Friday, October 11, 2019
They say “smell” is the most powerful of senses, the one that can whisk you through time or transport you to another place, trigger your appetite, or, conversely, make your stomach churn.
So I guess it makes sense that when I step into the Garden, I notice fragrance first: the sugary sweetness permeating the walkway by my office; the trace of pepper hitting my nostrils near the Kapnick Caribbean Garden, the freshness of the Karen and Robert Scott Florida Garden, like newly cut grass.
If I were an experienced Garden staffer, I’d tell you the plants releasing each fragrance—in common vernacular and botanical Latin—but I’ll confess to you, in this debut post of our Garden blog, I’m new to this world. My career has been spent in newspapers and magazines, with a bit of teaching thrown in the mix. I joined the Garden over the summer, as editorial director, charged with sharing the workings of this place with the wider world. I envision this blog as a chronicle of my discoveries, a chance to share what I learn with you, or a space where my colleagues might bestow their knowledge on you and me together.
I first encountered the Garden as a reporter in the wake of Hurricane Irma. I’d come to see the devastation and then to track the recovery effort, expecting to focus on actions like debris removal, replanting, and restoring what the winds had wrecked. I knew the Garden then as many visitors know it: A beautiful place to walk and connect with nature. But I quickly discovered how much more unfolds here—the work of conservation, the push to preserve biodiversity, the art of curating a collection of plants, the science behind growing something from seed or cutting or root. I learned a lot in writing that piece (you can read it here), but now that I’m on staff, I’m realizing that my reporting had given me only a mere glimpse of the stories embedded in this place.
Walk with me, and I’ll show you what I mean.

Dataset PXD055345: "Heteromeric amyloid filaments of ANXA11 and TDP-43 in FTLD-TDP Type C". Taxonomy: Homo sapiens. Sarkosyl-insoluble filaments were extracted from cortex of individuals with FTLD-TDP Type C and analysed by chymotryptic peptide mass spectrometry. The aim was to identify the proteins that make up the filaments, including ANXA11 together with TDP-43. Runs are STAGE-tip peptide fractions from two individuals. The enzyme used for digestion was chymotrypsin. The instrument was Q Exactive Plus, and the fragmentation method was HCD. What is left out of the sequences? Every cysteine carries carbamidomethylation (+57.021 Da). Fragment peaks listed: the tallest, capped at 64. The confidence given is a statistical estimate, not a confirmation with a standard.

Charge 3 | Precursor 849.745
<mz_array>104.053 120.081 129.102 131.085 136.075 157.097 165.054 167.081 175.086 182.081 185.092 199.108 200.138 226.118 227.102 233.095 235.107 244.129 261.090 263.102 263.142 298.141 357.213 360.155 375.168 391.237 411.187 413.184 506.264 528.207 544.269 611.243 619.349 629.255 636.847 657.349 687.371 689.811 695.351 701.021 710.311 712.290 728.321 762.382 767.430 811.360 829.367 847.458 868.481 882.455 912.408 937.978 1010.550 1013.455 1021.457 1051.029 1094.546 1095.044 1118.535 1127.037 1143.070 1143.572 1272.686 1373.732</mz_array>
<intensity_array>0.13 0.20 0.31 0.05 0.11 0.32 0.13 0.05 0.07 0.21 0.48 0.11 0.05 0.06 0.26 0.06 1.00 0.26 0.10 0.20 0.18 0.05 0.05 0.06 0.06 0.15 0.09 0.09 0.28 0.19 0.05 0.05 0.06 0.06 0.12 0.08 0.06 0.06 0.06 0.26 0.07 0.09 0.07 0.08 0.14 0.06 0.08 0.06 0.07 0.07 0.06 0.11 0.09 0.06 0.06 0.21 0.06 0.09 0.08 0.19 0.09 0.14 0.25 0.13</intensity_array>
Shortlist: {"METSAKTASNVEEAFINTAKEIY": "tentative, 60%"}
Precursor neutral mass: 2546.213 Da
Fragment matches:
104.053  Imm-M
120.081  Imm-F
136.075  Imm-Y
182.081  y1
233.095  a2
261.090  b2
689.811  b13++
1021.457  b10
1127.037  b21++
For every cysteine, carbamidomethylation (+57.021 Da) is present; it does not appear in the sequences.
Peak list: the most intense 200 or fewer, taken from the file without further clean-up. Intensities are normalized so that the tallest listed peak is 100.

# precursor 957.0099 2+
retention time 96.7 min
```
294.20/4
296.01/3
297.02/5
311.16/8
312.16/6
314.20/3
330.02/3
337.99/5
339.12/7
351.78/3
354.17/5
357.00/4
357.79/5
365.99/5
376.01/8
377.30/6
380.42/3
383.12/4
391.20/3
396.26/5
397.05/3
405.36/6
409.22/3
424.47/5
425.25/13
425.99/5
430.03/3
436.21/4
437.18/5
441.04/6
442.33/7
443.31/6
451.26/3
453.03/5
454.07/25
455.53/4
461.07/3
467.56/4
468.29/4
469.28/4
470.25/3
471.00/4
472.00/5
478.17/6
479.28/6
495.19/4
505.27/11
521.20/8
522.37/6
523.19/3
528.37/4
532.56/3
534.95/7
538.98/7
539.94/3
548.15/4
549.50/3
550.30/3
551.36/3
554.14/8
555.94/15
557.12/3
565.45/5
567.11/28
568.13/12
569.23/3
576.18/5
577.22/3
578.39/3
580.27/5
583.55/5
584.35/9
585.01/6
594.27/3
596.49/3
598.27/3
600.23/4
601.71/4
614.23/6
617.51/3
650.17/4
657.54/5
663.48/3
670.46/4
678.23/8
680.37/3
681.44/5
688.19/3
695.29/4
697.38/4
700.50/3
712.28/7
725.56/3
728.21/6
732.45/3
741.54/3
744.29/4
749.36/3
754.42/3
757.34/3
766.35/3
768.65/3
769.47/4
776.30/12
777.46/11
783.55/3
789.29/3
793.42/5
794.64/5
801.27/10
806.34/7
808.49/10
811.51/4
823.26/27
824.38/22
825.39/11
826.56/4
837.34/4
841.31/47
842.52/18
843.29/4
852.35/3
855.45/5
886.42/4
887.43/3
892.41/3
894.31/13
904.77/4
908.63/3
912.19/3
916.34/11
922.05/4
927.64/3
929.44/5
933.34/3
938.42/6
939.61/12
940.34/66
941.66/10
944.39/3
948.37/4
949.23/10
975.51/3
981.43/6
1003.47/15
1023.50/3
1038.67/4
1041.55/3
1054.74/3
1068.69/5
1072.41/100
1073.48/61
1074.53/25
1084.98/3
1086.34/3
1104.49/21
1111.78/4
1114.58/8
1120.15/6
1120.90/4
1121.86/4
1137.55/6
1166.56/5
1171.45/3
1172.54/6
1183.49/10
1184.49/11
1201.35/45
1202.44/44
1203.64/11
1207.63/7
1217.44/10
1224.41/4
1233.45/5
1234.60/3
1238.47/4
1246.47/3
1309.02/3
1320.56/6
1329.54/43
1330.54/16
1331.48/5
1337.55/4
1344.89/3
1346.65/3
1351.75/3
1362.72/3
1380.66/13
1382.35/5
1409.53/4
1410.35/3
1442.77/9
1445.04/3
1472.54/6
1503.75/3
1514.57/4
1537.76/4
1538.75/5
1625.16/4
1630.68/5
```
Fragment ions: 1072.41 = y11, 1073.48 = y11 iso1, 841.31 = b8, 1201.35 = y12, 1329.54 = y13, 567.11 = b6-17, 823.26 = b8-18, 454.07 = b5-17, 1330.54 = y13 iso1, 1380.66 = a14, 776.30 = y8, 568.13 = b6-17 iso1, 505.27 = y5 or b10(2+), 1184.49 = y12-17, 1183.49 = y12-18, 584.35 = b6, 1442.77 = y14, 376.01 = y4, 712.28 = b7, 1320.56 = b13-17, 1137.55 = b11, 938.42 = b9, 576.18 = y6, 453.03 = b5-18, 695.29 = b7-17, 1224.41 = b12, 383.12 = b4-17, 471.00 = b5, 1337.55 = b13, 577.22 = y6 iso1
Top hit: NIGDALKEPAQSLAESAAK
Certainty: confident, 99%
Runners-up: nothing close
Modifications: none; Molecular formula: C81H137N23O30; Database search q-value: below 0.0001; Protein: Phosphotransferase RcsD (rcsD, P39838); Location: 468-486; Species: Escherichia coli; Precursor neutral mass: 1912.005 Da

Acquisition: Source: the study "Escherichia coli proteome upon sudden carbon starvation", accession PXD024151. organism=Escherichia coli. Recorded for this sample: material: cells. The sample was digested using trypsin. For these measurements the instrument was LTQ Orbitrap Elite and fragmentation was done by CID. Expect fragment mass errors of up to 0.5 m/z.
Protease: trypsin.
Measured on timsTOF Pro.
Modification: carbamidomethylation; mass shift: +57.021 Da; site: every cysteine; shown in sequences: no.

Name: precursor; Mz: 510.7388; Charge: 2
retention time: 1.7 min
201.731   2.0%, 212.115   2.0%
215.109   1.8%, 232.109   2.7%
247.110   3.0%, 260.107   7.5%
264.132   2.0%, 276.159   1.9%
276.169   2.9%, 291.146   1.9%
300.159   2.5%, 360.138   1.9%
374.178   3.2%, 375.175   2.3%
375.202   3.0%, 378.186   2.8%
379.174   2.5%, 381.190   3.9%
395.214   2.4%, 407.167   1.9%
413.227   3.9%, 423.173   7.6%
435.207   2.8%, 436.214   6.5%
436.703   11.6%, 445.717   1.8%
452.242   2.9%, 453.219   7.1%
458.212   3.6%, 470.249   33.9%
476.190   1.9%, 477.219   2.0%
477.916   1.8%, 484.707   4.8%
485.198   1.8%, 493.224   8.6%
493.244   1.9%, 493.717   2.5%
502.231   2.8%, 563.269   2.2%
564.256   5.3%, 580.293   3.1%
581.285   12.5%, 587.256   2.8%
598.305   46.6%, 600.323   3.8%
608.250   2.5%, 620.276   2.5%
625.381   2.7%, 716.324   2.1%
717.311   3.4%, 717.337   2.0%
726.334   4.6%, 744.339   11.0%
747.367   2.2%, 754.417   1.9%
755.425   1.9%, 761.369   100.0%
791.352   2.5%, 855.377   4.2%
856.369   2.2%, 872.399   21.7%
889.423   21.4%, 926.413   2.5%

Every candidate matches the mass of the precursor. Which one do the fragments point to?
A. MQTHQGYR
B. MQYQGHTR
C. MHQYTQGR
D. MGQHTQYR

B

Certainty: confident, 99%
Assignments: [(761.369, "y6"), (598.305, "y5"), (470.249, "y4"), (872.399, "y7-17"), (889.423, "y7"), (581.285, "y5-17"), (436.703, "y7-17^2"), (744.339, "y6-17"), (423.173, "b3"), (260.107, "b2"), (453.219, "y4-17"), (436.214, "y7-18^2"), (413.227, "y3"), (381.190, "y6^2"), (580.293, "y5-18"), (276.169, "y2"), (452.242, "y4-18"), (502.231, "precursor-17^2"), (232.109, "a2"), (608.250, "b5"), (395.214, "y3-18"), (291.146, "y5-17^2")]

I find horticulturist Erica Klopf crouched in a bed of plants.
“Do you want to see the tree I was telling you about?” she invites. We’d spoken a few days before about a hybridization experiment. She leads me to a slender Annona cornifolia (pictured above), a rare tropical fruit tree originating in Brazil that produces a blood-red fruit. In collaboration with FruitScapes, a tropical fruit nursery on Pine Island, she’s trying to hybridize it with the Annona spraguei, a tree from the same family originating in Panama that flaunts long hairs on its fruit. “I’ve never seen it in person; they’re that rare,” Erica says of the spraguei. “We’re hybridizing obscure species of Annona.”
She and her collaborator from FruitScapes will take the seeds, plant them, wait 18 months for them to germinate, and wait another three years for the fruit. Each tree will be as different from each other as siblings in a family. Erica will look to see which produce the most desirable attributes in measures such as taste, heat tolerance, and drought resistance.
Intrigued? Me, too. We’ll check back with Erica periodically. In the meantime, there’s more to discover on this morning’s walk.
A few paces away, I find Amanda Packard, another member of our Horticulture team, snapping a quick photo of a big, showy flower in full bloom.
“What is that?” I ask. “Oh, you don’t know about this tree?” she replies. I reiterate what I confessed to you at the start—I really am starting from scratch.
“So this is called the cannonball tree,” she begins, more than happy to tell me Couroupita guianensis’ tale, “and it is one of the coolest trees we have. The fruits look just like cannonballs.” Later, I look up photos, and she’s right: The brownish fruits that the tree will produce do indeed mimic the size and shape of said munitions. Notably, the tree is planted a safe distance from the footpath; Amanda suspects a falling fruit could pack a wallop.
“The flowers are absolutely beautiful,” she continues, the reason she’d stopped to photograph the showy bloom. “We do have one other in Kathryn’s Garden up near the front, but it is a pretty rare tree. It does quite well here, so it’s fun to point it out to guests.”
These are the things I look forward to—learning about the rare plants on display here and learning to see … I mean really see the details embedded in our 170 acres.
I continue along the path, finding Sandra Rigotti-Santos, the curator of records, who is carefully labeling and recording all the new plantings the Horticulture staff has installed. She’ll enter them into a database. I can’t fathom what it takes to track all that’s growing in our Garden, but she promises to show me one day, and when she does, I’ll show you.
I’m so glad you joined me on this Garden excursion, the first of many, I promise. Please visit this spot regularly for ongoing botanical adventures.
About the Author
Jennifer Reed is the Editorial Director of Naples Botanical Garden and a longtime Southwest Florida journalist.